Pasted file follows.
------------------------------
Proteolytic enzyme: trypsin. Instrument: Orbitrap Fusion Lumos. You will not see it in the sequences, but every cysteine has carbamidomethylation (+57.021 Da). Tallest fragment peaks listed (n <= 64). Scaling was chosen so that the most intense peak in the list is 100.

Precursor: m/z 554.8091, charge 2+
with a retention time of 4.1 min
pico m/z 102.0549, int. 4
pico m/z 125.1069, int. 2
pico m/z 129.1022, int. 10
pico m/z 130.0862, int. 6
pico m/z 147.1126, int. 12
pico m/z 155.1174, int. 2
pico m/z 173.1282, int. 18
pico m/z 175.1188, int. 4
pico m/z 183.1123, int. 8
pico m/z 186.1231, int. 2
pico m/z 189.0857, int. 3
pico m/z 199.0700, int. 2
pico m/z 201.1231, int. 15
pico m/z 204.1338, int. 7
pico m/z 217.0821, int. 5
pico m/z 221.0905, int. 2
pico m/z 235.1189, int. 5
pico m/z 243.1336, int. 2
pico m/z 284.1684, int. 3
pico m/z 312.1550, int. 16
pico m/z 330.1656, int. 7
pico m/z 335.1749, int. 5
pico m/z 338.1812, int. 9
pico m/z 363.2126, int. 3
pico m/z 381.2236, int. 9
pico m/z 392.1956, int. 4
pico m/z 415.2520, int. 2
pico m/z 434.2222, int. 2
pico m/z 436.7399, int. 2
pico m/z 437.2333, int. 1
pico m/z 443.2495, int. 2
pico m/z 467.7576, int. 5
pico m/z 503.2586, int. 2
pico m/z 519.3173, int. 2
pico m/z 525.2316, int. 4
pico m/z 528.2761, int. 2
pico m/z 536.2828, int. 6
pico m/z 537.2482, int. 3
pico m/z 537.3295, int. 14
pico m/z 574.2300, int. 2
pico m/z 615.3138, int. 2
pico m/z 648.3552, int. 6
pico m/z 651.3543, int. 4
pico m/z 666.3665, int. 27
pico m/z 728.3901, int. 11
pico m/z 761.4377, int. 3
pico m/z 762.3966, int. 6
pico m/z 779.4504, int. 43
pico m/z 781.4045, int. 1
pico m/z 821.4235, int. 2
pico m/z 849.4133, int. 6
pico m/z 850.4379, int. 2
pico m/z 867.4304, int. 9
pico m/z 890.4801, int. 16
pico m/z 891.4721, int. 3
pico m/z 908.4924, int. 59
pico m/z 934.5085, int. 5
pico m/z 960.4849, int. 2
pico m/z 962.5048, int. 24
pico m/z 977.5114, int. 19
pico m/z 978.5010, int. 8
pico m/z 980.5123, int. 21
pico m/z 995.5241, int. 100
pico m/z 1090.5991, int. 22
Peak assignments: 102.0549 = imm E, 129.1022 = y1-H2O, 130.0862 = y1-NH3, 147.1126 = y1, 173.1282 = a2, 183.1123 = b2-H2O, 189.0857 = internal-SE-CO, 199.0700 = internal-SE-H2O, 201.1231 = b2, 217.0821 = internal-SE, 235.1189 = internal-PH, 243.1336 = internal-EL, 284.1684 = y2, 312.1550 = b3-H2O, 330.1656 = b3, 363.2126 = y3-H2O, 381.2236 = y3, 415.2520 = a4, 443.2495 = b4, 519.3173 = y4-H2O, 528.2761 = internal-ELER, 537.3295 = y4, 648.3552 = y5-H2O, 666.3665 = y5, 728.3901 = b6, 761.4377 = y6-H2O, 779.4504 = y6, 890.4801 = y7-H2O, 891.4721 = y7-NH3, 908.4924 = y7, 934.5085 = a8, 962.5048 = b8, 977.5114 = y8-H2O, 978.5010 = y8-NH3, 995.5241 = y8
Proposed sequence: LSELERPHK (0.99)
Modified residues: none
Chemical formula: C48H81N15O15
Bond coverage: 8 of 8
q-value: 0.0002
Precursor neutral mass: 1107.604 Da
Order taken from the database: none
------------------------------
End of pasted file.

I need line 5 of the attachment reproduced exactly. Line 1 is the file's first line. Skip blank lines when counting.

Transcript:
pico m/z 125.1069, int. 2